Addicted To The Internet On Long Island: Not Just For Adolescents

Woman on smartphone using internet, blurred details
Image credit: photo by Oleg Magni on Unsplash.

In our hyper-connected world, it can be all too easy to fall into an addiction to something that most of us consider essential to our daily lives: the magical internet. This addiction may take the form of hours spent reading blogs, or following Facebook links and paths, or even just checking email over and over.

Regardless of what form it takes, it may take us a while to recognize it as an addiction at all. Like other addictions, we most likely have denied it and or rationalized it to ourselves, convincing ourselves that we need to check email so frequently so that we don’t miss an important business opportunity, or that we need to look on Facebook to keep up with friends and family. We think of it as just a harmless habit.

Indeed, that can be one of the hardest things about this addiction – unlike alcohol or drugs, we can’t just stay away from it. Everywhere we go, triggers will present themselves, including, possibly, our very real and valid work needs.  Even if we are not in an office, the person next to us on their phone or i-pad makes us reach for our cell phone in response, as if we, too, are important.

So how do you know if you are addicted? Like any addiction, do you recognize that your phone or i-pad or computer use have become a problem at work, or interfered with your family time? Have there been arguments with friends or family? Have you missed appointments, work, or time with family because you were on the internet instead?

Could you reduce your time on the computer / phone easily, or would that take a lot of effort? If you can do that easily, and it’s not a big deal (and no anxiety), then you’re not addicted. If bargaining happens (things like “I said a half an hour but I really said an hour”) , or if anxiety comes up, then you may have an issue.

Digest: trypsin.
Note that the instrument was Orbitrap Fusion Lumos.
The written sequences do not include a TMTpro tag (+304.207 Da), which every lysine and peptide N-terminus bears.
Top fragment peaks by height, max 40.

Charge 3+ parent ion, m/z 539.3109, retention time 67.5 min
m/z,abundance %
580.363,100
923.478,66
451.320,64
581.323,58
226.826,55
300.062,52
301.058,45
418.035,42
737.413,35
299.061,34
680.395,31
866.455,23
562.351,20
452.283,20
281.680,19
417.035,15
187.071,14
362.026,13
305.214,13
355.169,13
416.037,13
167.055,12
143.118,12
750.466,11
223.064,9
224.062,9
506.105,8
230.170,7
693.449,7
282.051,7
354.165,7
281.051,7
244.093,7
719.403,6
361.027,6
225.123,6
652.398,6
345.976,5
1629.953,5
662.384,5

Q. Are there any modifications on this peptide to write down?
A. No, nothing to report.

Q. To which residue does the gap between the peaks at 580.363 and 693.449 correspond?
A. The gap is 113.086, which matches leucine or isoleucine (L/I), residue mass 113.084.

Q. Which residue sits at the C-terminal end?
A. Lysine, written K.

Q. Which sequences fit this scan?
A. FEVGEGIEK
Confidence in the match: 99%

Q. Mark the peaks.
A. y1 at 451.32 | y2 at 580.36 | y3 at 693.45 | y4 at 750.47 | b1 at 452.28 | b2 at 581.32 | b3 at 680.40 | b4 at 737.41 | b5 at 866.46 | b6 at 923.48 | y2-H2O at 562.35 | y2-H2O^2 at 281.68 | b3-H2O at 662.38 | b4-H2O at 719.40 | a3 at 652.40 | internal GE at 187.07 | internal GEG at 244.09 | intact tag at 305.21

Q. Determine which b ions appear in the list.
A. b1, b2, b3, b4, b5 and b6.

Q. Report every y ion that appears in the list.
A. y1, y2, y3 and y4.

Internet Addiction Expert Dr. Kimberly Young Has Developed The Following List Of Symptoms

  1. Do you feel preoccupied with the Internet (think about previous online activity or anticipate next online session)?
  2. Do you feel the need to use the Internet with increasing amounts of time in order to achieve satisfaction?
  3. Have you repeatedly made unsuccessful efforts to control, cut back, or stop Internet use?
  4. Do you feel restless, moody, depressed, or irritable when attempting to cut down or stop Internet use?
  5. Do you stay online longer than originally intended?
  6. Have you jeopardized or risked the loss of significant relationship, job, educational or career opportunity because of the Internet?
  7. Have you lied to family members, therapist, or others to conceal the extent of involvement with the Internet?
  8. Do you use the Internet as a way of escaping from problems or of relieving a dysphoric mood (e.g., feelings of helplessness, guilt, anxiety, depression)?

Other Symptoms Include

  • Failed attempts to control behavior.
  • Heightened sense of euphoria while involved in computer and Internet activities.